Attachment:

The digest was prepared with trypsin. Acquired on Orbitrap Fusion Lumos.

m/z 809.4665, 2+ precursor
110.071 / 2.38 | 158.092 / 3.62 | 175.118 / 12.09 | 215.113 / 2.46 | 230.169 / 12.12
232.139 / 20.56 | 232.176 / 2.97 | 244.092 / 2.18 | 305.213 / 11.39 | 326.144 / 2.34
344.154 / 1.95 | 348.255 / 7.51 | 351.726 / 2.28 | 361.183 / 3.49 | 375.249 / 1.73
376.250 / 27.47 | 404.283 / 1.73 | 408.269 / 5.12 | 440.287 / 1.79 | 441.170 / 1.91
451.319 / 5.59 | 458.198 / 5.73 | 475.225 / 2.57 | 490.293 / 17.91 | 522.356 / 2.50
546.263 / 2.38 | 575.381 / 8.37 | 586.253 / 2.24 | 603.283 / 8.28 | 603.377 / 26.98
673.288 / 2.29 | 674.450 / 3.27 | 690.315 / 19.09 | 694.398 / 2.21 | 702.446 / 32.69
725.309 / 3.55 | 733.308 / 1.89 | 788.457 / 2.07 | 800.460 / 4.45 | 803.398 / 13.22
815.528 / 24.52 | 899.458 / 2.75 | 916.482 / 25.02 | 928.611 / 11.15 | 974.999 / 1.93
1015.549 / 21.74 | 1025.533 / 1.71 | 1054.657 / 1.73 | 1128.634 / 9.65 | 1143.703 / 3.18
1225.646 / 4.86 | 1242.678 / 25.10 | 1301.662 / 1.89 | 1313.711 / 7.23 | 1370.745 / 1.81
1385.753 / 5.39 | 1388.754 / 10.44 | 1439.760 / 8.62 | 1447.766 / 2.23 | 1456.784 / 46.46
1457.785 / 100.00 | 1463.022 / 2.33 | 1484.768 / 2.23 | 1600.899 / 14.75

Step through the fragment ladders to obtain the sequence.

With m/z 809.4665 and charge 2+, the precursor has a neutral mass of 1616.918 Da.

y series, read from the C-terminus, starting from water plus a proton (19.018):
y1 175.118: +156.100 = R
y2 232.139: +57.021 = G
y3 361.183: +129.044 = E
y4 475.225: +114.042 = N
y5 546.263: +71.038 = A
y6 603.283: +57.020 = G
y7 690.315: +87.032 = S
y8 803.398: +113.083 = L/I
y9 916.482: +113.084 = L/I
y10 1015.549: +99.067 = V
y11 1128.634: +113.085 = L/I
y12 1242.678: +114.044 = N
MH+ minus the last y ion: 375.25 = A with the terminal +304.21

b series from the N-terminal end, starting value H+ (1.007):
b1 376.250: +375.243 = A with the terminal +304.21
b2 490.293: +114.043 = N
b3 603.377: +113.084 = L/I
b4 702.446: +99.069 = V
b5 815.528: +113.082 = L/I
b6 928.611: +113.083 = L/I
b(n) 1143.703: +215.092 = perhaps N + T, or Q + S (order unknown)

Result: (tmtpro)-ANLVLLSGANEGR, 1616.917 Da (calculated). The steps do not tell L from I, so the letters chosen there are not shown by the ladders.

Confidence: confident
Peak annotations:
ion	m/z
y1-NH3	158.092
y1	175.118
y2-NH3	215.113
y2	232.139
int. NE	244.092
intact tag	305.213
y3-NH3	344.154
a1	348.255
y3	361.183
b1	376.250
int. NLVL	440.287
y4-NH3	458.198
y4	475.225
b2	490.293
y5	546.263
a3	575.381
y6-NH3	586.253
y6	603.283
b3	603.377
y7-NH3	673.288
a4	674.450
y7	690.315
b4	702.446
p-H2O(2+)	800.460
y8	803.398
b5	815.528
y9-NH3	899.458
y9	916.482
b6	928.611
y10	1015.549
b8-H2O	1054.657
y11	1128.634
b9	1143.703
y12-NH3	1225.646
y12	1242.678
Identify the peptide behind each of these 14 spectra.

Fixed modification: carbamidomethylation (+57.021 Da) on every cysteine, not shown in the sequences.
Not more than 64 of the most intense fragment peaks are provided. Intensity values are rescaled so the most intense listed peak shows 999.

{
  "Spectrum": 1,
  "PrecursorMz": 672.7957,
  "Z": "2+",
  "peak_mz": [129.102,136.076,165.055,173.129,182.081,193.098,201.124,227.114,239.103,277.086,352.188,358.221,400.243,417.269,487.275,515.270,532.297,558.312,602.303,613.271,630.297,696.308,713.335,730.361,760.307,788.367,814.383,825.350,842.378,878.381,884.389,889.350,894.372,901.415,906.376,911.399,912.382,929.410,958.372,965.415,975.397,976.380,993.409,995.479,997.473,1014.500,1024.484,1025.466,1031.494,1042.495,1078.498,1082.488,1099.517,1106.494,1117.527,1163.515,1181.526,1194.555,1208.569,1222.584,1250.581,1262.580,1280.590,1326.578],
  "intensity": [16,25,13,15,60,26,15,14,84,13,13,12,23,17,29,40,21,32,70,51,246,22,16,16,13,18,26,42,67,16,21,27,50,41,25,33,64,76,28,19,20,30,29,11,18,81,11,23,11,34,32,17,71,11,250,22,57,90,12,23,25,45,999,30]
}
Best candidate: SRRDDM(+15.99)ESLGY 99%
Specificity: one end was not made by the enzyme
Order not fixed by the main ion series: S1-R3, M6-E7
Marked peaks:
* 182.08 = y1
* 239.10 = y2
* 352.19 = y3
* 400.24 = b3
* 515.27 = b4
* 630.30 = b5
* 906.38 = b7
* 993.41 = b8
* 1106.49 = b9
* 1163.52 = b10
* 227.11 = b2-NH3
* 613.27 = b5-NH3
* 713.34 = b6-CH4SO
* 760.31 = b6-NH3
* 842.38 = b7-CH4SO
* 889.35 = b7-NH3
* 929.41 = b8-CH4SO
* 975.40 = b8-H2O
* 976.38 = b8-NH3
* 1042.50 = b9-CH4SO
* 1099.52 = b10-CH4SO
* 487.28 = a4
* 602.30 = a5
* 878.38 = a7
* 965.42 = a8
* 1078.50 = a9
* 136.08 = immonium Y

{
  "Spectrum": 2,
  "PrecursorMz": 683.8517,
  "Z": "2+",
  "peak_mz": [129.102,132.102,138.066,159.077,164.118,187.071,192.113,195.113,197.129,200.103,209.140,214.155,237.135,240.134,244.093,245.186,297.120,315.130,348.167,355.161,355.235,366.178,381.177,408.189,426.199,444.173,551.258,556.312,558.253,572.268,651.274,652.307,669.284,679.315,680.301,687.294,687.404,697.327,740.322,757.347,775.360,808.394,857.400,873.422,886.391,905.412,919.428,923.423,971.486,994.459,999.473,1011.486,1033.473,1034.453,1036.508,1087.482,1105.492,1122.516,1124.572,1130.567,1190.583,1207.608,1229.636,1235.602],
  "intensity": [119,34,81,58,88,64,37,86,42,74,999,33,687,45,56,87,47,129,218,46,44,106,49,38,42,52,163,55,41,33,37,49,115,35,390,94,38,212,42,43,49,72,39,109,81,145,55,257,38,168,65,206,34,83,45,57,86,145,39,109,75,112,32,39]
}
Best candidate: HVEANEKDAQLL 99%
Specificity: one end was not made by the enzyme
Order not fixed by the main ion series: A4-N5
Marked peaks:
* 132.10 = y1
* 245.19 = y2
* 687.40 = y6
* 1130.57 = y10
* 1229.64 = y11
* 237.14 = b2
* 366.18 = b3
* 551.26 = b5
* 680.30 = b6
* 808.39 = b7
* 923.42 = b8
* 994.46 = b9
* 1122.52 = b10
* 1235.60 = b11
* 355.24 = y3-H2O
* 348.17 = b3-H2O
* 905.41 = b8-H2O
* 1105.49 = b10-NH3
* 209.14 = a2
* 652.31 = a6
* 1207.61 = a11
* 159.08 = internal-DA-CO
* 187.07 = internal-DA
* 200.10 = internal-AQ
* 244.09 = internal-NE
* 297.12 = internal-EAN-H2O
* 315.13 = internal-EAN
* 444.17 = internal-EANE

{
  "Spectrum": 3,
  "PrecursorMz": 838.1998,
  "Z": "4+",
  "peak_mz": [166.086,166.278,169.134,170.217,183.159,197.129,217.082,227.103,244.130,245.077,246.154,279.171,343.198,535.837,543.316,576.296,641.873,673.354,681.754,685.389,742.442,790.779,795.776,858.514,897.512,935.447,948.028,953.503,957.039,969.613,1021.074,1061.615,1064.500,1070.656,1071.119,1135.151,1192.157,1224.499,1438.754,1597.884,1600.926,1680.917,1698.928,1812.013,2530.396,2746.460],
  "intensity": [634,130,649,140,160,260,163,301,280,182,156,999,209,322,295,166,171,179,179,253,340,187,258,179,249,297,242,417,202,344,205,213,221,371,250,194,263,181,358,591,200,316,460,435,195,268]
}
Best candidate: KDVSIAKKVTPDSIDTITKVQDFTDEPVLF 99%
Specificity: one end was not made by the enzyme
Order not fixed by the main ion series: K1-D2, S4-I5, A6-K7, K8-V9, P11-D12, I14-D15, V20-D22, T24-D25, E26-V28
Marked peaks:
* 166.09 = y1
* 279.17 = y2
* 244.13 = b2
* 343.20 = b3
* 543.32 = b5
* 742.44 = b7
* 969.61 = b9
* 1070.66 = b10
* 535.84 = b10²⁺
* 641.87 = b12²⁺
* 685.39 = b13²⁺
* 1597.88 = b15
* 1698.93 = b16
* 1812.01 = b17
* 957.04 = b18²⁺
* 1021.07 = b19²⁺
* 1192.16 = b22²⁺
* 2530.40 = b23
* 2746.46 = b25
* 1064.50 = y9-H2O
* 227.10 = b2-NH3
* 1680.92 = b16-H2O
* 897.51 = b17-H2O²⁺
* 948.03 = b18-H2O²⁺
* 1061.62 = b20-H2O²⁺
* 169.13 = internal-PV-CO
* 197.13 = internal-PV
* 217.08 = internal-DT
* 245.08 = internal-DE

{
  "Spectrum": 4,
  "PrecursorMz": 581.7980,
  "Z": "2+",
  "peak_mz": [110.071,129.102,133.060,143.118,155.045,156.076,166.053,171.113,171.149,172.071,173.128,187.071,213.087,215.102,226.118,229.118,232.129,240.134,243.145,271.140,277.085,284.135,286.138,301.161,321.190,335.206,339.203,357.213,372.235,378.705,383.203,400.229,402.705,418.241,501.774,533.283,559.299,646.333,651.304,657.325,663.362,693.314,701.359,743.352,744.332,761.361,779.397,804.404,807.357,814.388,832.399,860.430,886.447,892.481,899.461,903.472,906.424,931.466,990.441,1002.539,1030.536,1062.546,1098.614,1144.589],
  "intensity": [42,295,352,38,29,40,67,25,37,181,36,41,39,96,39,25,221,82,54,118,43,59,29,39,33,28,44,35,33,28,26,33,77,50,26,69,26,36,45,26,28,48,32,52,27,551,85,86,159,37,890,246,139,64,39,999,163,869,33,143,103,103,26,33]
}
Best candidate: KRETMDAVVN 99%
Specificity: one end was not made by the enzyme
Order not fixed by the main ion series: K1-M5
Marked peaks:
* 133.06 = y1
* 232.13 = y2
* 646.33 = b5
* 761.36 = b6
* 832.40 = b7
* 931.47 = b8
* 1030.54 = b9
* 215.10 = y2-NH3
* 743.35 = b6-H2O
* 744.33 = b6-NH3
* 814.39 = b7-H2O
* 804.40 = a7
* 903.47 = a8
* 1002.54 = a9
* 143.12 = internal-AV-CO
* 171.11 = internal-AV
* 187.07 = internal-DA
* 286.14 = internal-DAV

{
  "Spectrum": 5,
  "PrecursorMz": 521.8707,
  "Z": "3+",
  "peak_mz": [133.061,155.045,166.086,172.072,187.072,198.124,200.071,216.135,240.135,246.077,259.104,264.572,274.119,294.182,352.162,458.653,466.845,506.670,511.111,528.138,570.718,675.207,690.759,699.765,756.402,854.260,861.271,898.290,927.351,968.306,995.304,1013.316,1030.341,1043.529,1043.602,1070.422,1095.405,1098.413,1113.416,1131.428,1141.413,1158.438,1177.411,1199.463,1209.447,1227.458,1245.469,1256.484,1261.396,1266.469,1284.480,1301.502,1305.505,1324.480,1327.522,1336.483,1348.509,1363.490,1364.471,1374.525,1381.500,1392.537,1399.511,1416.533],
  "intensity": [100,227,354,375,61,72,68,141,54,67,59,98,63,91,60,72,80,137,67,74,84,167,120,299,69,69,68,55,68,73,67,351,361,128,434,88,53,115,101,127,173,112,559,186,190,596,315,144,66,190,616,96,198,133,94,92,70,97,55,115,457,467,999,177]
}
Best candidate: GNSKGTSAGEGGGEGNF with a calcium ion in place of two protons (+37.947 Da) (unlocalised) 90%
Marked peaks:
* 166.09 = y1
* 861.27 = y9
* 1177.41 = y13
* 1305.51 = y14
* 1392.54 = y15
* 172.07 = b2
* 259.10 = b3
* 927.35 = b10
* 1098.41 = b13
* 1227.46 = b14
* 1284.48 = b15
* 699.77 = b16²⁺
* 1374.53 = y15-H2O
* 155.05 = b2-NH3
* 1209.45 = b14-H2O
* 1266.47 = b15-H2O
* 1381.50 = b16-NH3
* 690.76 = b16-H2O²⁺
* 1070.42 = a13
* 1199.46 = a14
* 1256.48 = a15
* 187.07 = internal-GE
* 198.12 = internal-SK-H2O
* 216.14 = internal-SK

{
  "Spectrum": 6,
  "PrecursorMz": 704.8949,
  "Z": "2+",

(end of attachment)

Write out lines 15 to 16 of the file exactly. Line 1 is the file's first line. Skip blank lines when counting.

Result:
1457.785 / 100.00 | 1463.022 / 2.33 | 1484.768 / 2.23 | 1600.899 / 14.75

Step through the fragment ladders to obtain the sequence.